Fifth, climate-related disasters are intensifying globally, and much earlier than expected. Across South Asia, the Pacific, China, Europe, Africa, and the Americas, heatwaves, droughts, wildfires, and mega floods are disrupting lives, reducing food supplies (which were already endangered by Russia’s war), and fragmenting societies.
Sixth, there are still deep post-pandemic uncertainties with respect to supply chains, energy and food markets, and inflation. It is anyone’s guess what global financial markets will do this fall, but talk of tighter financial conditions and recession is in the air.
Seventh, these food, energy, climate, and economic shocks are likely to trigger social and democratic breakdown in many parts of the world, especially if the G20 cannot agree on safety-net measures such as debt relief. Lebanon, Sri Lanka, Pakistan, and Ethiopia are already in the throes of political and socioeconomic chaos.
Finally, the coming months will stress test global-governance mechanisms like never before. All eyes will be on the 15–16 November G20 summit in Bali, the 18–19 November Asia-Pacific Economic Cooperation Summit in Thailand, and the 6–18 November COP27 climate conference in Sharm El-Sheikh, Egypt. Sadly, it is hard to expect much from any of these gatherings.
What should be done? First, these interacting shocks must be faced with pragmatism, rather than ideology, recognizing that a failure to act collectively will put the future of human civilization itself at risk. Since we remain closely connected through technology, climate, travel, and the broader world economy, global governance through exclusive regional or ideological clubs simply will not suffice.
Second, political leaders and policymakers must figure out how to match the kind of imagination that business and technology leaders have demonstrated in recent decades. There are huge untapped possibilities to be explored through alternative approaches to global and collective governance. These include new platforms like the Paris Peace Forum, Global Solutions Initiative, and Jeju Forum for Peace and Prosperity, which bring multiple actors together to incubate new models, or inter-regional groups such as the Alliance for Multilateralism. The G20 should initiate a taskforce on common long-term existential questions and mutual misperceptions. We urgently need a competitive, bottom-up search for new ideas.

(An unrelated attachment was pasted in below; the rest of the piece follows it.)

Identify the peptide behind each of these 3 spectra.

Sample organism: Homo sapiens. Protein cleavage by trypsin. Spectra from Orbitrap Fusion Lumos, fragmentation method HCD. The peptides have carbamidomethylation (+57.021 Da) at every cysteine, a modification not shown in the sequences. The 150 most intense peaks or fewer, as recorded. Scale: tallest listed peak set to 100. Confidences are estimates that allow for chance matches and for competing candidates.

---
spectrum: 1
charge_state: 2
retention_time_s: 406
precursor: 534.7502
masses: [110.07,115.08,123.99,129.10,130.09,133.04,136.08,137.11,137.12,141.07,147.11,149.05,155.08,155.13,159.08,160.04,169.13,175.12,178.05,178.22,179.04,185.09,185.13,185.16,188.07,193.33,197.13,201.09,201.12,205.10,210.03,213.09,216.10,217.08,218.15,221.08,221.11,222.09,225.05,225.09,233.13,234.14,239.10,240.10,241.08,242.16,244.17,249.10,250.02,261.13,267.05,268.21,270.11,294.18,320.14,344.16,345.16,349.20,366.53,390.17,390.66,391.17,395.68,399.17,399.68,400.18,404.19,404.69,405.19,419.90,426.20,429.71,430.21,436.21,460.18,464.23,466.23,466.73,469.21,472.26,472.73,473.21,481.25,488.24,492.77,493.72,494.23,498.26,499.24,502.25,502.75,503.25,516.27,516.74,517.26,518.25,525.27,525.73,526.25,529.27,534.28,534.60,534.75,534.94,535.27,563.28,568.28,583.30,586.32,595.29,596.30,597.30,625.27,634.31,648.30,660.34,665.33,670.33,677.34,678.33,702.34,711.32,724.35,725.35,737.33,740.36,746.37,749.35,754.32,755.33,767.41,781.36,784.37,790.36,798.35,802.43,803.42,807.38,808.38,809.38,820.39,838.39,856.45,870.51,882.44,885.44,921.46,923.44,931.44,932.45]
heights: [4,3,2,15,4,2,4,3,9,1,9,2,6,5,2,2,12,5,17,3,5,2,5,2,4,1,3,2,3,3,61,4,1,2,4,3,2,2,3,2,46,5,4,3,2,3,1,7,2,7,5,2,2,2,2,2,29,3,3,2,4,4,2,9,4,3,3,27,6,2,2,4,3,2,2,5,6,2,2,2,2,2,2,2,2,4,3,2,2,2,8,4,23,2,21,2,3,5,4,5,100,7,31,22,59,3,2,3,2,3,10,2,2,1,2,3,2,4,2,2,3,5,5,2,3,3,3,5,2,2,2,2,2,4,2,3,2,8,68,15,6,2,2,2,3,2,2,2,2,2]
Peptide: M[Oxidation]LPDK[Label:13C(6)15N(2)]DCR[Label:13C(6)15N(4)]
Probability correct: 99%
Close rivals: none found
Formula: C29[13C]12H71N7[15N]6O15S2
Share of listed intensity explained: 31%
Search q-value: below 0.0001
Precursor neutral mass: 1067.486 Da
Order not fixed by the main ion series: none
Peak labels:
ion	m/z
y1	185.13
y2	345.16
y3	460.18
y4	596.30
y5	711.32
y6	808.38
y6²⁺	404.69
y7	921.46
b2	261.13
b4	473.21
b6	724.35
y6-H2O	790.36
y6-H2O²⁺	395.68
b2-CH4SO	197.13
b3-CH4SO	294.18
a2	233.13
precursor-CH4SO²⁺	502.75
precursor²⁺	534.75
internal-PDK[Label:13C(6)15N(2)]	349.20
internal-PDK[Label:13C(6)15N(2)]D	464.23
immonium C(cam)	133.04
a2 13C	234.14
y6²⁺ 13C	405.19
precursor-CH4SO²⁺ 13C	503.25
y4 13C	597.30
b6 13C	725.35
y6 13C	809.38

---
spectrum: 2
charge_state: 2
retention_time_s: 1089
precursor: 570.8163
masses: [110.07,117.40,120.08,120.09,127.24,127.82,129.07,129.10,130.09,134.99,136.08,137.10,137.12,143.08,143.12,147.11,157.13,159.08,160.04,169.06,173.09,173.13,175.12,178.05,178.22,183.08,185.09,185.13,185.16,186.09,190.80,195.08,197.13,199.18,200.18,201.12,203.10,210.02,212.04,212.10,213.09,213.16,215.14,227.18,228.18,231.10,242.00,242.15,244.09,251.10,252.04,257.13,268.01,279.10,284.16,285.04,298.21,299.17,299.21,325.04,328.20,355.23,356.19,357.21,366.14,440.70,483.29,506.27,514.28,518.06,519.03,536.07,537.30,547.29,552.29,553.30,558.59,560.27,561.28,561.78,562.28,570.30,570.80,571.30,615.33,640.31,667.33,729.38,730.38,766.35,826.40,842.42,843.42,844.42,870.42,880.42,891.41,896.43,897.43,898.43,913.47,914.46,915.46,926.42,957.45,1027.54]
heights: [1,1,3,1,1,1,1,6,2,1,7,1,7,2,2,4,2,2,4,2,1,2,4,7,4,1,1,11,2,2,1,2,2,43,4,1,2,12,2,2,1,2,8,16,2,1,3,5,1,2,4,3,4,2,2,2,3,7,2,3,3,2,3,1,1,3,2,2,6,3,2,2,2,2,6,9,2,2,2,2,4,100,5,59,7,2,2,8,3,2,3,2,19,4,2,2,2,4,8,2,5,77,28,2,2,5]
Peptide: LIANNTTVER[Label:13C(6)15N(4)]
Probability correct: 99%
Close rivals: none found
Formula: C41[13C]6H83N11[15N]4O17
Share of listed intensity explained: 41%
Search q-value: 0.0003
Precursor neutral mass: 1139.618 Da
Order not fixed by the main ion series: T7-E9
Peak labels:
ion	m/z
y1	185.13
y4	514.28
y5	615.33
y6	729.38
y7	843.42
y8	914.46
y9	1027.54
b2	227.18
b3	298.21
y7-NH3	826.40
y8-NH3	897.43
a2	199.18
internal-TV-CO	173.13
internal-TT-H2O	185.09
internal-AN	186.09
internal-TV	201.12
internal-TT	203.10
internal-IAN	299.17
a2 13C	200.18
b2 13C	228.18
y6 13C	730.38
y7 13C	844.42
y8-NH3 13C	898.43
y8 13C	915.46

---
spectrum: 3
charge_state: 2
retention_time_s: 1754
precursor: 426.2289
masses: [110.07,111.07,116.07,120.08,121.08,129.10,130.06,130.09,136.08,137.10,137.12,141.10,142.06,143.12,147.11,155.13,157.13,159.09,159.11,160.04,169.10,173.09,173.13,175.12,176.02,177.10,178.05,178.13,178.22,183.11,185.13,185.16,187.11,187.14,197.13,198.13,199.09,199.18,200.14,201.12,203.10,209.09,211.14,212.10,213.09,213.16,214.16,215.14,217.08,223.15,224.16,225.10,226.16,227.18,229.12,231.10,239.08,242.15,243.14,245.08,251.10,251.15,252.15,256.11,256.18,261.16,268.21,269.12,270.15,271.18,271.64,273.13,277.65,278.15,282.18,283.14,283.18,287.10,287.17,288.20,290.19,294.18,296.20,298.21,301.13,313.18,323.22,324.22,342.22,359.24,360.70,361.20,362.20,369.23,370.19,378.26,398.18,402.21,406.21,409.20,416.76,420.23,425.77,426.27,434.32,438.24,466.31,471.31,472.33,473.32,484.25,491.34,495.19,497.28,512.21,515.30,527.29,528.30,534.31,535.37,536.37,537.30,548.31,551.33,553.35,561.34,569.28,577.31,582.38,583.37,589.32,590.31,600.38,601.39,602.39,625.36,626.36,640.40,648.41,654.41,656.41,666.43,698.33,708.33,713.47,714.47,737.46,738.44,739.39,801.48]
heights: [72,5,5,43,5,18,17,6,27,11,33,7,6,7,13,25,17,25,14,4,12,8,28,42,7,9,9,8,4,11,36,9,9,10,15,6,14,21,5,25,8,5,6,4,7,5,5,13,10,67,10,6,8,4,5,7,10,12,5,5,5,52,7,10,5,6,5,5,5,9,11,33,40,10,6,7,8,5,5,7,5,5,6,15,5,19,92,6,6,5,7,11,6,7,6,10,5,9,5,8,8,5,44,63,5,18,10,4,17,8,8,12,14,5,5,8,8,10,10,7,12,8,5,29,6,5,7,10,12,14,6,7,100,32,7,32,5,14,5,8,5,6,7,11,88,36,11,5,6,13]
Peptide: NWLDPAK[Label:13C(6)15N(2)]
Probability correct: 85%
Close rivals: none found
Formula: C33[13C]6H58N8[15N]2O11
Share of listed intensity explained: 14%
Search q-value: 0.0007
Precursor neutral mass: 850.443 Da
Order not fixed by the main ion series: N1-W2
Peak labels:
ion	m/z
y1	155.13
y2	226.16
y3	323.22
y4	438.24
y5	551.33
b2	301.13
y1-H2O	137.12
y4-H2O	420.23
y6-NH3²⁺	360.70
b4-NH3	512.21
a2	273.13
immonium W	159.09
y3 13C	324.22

Third, large, systemically important players have a historic responsibility to contain their own military and security rivalries, and to support countries that face hardship as a result of the large powers’ actions. In the past, we have found ways to defuse the threat of mutual insecurity through regular global meetings and platforms like the Stockholm Conference on Confidence- and Security-Building Measures and Disarmament in Europe; we must do so again today.
As for all the other countries, companies, foundations, civil-society groups, and NGOs, the task now is to generate ideas and form networks and coalitions, with a focus on building resilience and developing anti-fragile systems. If the big players fail to do their part, our last chance may rest with these stakeholders in the middle.
Bertrand Badré, a former managing director of the World Bank, is CEO and Founder of Blue like an Orange Sustainable Capital and the author of Can Finance Save the World?
Yves Tiberghien, Co-Chair of the Vision 20 Initiative, is Professor of Political Science and Director Emeritus of the Institute of Asian Research at the University of British Columbia.